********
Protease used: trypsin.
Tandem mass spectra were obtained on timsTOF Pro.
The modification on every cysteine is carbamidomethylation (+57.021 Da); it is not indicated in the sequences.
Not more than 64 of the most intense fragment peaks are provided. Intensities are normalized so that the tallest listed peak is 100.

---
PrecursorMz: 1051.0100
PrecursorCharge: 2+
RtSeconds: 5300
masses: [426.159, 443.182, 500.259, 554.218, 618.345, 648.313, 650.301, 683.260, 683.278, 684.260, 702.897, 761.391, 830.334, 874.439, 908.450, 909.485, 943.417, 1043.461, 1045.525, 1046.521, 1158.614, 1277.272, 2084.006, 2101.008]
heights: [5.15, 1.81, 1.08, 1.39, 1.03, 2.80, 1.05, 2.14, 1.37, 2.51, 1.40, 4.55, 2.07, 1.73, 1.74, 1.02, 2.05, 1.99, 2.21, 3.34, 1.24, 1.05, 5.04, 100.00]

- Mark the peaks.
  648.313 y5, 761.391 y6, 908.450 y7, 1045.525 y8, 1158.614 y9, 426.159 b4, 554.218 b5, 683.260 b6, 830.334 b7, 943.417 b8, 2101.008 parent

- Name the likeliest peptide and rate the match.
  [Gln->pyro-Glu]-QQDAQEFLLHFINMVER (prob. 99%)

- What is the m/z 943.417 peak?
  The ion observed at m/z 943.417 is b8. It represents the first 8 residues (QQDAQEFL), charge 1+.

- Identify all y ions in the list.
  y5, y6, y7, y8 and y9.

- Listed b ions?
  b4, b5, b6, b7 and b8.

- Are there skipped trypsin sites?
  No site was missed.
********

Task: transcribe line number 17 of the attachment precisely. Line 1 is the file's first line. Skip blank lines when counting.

- Identify all y ions in the list.